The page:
We continued down river passing more monkeys without pausing and many shapes that might well have been  sloths, but perhaps were howlers or nothing at all

The trip was almost done when we had the most remarkable sight of the day.  High up in a tree lay a two-toed sloth on her back with her hind legs holding the branch above, while on her belly slept an infant sloth.  Karina had earlier said that she had only ever seen one two-toed on the river before. While we were taking hundreds of photos of the sloth, an enormous blue morpho butterfly fluttered around the boat.  Karina caught it and held it for display, seemingly without doing it any harm at all.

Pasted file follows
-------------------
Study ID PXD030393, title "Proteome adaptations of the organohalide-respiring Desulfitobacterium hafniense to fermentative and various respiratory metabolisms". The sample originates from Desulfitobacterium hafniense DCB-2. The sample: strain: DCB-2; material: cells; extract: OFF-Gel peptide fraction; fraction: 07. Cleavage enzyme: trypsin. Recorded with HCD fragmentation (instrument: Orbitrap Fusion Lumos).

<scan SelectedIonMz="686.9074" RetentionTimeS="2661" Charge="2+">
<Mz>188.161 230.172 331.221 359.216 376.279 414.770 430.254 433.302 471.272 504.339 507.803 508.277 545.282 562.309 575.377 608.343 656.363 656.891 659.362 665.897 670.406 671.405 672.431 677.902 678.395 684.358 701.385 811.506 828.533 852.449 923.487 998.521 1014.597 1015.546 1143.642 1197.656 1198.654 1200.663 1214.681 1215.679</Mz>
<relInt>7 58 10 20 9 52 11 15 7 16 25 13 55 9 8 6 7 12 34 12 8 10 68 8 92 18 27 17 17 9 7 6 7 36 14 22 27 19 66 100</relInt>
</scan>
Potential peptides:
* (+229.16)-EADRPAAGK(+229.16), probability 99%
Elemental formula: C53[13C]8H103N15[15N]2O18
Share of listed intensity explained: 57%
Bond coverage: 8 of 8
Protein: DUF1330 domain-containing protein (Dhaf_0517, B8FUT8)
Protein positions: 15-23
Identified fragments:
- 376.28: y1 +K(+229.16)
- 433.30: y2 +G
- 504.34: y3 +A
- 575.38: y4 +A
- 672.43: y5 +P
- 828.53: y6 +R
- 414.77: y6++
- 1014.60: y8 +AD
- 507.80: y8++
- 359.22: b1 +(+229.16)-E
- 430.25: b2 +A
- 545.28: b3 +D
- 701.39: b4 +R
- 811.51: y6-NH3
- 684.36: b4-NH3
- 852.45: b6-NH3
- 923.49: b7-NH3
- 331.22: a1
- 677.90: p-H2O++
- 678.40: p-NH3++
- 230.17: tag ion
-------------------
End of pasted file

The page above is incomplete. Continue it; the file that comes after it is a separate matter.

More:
So that was a pretty good day and we saw a lot in about three hours 20 mins on the water.

Then we went or lunch at a very nice place where someone found a dead tarantula; and parrots, squirrels and tanagers could all be watched.